Given the complex nature of the signalling pathways activated in the immune responses and the numerous proteins involved, we hypothesized that to inhibit the immune response with such potency, YopH should have a wide specificity so it could target a broad range of proteins. As a first approach to identify new YopH substrates, we planned biochemical experiments to demonstrate these interactions. Our results showed that YopH binds p85, Gab1, Gab2, and Vav, although, YopH only dephosphorylated p85. In this sense, we proposed that binding to the adaptors Gab1, Gab2 and Vav could localize YopH at sites where signalling complexes are formed. By targeting these complexes, YopH impairs the adequate immune response by the host. The findings here described will help understand the molecular mechanisms dependent on YopH that are used by Yersinia pestis to evade the immune system.

Results and Discussion

YopH interacts with several proteins involved in signalling pathways

YopH blocks the host immune response by targeting several signalling pathways involved in activation of immune cells. This highly active bacterial PTP inhibits phagocytosis, oxidative burst associated with this process in macrophages and neutrophils, Ca2+ signalling in neutrophils, and antigen induced activation of lymphocytes[28]. Integrin signalling initiated by binding of Yersinia invasion to β1-integrin in the host cells, as well as antigens through TCR (T-cell receptor) in lymphocytes, depend on the activation of tyrosine kinases that phosphorylate a great number of substrates involved in those pathways. Given the potency of YopH to shut down these signalling pathways, we considered that YopH could target additional proteins not identified as yet. Having this in mind, we check by biochemical methods the interaction of YopH with several signalling proteins known to be expressed in hematopioetic cells. Thus, we expressed several proteins in HEK293 cells and treated them with pervanadate to induce their tyrosine phosphorylation. Lysates were used in pull-down assays with 2 or 5 µg of a GST fusion protein of YopH substrate trapping mutant, GST-YopH D356A. We assayed several proteins for interaction with YopH, mainly tyrosine kinases like Lck, Fyn, Csk, Zap-70, Syk and the regulatory subunit of the PI3K, p85; and adaptors such as Gab1, Gab2, Cbl, Fyb, Vav, and Grb2. We used Fyb and Lck as positive controls in these assays, because they have been shown before to bind YopH [24], [26]. In our assays, GST-YopH D356A bound Fyb, Gab 1, Gab 2, Lck, Vav and p85 (Fig. 1 A), while it did not bind the rest of the proteins tested (data not shown). Some of those proteins, LAT and Zap-70, have been shown to interact with YopH but we have not been able to observe this association. Differences between our data and those of Gerke et al. [27] could be explain by the different technical approach used, pull-down versus immuniprecipitation of Yersinia infected T-cells. An alternative explanation is also possible; the presence of those proteins in the precipitates could be due to indirect interaction with other proteins present in T-cells.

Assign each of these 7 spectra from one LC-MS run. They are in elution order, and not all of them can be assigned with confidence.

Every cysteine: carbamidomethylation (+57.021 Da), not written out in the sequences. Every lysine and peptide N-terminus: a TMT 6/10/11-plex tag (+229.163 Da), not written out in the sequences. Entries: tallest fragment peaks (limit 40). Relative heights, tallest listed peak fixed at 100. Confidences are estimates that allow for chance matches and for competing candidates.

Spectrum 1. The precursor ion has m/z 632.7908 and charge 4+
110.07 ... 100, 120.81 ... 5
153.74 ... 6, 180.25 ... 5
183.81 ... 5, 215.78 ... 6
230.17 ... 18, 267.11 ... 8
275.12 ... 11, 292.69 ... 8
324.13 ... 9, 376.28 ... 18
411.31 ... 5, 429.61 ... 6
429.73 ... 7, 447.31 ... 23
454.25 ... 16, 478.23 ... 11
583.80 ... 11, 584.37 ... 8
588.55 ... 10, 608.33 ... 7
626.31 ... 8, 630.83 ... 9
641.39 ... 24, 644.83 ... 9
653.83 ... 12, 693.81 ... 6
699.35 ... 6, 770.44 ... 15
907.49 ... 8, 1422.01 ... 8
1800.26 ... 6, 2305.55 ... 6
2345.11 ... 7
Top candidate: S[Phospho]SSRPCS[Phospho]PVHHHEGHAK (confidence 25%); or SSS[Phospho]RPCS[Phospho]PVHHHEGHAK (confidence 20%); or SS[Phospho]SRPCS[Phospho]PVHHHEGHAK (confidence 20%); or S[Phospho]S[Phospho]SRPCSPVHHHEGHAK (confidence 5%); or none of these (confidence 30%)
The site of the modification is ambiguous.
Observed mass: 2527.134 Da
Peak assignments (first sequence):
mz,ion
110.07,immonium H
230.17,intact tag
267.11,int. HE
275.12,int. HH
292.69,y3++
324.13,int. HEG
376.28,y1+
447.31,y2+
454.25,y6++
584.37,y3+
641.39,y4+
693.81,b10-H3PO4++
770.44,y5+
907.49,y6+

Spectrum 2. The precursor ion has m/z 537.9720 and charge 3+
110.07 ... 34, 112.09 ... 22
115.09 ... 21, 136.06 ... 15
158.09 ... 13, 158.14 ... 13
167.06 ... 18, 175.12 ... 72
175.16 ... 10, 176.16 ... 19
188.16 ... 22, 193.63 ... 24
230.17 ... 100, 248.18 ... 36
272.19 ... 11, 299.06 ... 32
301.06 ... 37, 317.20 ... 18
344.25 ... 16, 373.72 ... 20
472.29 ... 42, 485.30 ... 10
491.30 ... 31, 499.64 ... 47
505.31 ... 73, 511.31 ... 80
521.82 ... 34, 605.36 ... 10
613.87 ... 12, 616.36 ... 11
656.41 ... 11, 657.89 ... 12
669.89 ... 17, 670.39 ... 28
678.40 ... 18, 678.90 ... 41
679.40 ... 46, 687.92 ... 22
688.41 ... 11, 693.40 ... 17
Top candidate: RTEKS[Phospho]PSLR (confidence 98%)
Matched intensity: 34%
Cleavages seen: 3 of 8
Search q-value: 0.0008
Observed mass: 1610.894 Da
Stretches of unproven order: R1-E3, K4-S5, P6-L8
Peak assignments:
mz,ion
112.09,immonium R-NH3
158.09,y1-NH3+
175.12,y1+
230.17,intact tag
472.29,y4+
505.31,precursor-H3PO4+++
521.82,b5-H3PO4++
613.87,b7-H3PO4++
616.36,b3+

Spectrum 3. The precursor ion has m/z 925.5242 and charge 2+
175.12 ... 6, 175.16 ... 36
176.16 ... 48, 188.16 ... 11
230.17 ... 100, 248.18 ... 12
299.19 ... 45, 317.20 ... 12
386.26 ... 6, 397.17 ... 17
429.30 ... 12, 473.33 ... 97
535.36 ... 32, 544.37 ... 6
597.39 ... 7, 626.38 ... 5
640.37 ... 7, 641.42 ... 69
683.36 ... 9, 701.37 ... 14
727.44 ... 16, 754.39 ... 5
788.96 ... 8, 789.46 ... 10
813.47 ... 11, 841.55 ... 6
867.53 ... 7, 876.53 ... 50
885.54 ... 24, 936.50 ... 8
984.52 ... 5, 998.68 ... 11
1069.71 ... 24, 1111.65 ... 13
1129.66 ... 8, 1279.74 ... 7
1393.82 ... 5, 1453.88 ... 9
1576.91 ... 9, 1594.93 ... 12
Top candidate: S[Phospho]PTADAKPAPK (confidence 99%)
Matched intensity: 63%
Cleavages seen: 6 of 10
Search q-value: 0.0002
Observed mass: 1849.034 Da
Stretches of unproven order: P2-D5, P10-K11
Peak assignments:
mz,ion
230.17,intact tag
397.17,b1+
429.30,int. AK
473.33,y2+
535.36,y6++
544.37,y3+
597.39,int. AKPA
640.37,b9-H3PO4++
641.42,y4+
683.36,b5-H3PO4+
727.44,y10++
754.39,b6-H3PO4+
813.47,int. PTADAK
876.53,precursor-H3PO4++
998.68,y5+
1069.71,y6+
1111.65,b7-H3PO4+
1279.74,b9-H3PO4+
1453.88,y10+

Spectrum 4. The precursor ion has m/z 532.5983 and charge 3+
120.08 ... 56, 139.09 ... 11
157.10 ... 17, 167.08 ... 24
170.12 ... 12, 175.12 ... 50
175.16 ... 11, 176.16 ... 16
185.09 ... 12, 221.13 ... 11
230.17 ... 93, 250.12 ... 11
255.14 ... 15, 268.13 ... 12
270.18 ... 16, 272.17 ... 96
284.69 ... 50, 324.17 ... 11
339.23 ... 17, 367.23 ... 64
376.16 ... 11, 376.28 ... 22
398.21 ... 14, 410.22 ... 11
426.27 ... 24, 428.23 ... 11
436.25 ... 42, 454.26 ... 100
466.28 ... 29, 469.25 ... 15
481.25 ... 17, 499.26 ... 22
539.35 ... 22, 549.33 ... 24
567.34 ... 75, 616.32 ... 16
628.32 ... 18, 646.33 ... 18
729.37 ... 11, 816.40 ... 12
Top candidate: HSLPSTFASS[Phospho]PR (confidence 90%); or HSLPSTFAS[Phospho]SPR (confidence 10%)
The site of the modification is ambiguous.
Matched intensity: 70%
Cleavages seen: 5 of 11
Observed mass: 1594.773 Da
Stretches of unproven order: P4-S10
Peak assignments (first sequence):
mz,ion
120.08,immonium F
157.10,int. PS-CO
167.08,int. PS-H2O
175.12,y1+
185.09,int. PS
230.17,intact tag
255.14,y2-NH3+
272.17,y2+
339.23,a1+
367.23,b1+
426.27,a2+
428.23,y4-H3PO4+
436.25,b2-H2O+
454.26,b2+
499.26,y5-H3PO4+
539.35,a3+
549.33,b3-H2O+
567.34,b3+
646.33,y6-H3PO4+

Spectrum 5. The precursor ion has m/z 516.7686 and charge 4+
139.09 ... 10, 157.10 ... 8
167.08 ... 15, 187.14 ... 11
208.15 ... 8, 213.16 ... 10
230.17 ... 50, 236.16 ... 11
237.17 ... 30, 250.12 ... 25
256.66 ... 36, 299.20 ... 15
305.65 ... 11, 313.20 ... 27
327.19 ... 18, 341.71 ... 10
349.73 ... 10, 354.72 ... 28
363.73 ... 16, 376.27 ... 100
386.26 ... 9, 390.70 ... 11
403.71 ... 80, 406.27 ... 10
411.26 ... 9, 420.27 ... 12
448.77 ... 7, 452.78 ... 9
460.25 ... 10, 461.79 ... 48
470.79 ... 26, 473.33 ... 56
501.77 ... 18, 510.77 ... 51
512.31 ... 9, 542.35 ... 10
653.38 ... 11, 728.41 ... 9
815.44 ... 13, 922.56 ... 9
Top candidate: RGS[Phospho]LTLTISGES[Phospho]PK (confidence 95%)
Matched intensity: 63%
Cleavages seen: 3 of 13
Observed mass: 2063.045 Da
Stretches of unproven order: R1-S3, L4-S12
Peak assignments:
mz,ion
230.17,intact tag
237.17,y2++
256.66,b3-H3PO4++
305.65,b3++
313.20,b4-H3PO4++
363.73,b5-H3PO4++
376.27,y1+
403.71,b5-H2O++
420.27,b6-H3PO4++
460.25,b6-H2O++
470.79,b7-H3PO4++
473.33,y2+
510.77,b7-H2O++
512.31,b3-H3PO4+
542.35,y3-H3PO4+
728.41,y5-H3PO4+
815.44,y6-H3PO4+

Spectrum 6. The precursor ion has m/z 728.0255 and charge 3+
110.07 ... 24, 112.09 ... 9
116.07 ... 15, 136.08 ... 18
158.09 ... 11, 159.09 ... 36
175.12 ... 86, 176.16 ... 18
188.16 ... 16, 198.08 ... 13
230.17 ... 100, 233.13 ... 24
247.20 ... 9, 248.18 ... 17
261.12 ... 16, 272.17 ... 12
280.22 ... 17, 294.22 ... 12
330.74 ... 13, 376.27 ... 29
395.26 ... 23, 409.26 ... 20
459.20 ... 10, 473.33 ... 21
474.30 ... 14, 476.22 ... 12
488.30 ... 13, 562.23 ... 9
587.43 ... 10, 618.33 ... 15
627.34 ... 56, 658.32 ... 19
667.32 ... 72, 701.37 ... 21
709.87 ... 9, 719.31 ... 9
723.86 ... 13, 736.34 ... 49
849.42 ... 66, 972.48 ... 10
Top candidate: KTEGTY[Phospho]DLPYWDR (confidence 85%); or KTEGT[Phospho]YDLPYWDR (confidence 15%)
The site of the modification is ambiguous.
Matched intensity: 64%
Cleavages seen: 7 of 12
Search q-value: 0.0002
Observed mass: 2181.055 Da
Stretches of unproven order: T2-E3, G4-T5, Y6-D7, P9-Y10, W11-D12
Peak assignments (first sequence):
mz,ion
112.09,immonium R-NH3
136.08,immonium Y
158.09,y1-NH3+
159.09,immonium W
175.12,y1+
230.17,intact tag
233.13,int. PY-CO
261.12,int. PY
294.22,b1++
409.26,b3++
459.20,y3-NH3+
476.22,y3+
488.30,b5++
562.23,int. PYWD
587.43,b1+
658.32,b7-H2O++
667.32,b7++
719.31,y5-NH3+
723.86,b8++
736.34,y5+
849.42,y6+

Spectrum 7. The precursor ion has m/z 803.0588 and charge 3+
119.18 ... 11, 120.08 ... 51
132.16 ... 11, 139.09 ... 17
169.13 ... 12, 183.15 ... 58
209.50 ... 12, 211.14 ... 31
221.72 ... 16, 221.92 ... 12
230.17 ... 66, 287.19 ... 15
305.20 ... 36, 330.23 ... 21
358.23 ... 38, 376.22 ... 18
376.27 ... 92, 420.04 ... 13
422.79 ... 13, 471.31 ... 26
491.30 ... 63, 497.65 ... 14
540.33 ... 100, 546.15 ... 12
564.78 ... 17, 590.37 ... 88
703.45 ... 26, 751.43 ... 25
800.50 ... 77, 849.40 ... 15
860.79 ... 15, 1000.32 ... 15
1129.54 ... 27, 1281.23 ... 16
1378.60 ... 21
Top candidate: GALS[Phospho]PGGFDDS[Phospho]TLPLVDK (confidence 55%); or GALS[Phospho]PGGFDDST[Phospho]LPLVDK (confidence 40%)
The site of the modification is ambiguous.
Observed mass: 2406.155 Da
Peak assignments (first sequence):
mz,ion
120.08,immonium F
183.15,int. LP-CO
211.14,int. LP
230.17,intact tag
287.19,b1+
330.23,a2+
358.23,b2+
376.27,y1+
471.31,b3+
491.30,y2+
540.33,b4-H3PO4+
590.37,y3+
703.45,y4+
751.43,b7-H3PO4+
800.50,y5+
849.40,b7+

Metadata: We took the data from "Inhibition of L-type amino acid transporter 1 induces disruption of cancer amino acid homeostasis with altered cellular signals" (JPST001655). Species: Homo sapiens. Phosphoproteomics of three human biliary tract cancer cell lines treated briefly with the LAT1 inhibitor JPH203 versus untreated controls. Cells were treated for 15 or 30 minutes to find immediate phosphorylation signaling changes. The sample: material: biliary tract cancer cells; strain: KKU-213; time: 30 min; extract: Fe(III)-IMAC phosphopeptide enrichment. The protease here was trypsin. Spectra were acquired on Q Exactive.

Figure 1. Pull-down assays with GST-YopH D356A.

A, HEK293 cells expressing different proteins, either untreated (control) or treated with pervanadate (PV) to induce tyrosine phosphorylation of the proteins expressed, were lysed and probed for interaction with GST-YopH D346A or GST (5 µg each) as a negative control in pull-down assays. The specific interaction of those proteins with GST-YopH D356A was detected by Western blot with specific antibodies for Lck or Vav, and with anti-HA antibody for other proteins. B, As in A, HEK293 cells, expressing the same proteins and treated with PV, were lysed and probed for interaction with two different amounts of GST-YopH D346A (5 and 2 µg) or GST (5 µg each) as a negative control in pull-down assays. GST and GST-YopH D346A fusion protein used in these assays are shown at the lower panel from one representative blot. TL denotes total lysates of the transfected cells and corresponds to a 10% of the amount used for each pull-down assay. Assays were done independently for each protein.

Although binding of these proteins to YopH was expected to be mediated by tyrosine phosphorylation, we confirmed this finding with another experiment in which the pull-down assay was carried out with lysates from transfected HEK293 cells treated and left untreated with pervanadate. As hown in Fig. 1.B, interaction between YopH DA (D356A) is mainly detected when proteins are phosphorylated on tyrosine. Only a slight interaction is observed in the case of two proteins, Lck and Vav, in absence of pervanadate, which it is probably due to the presence of some phosphorylated tyrosine in the resting state, as it is the case of Lck Y505.

YopH interacting proteins are not only substrates but also adaptor proteins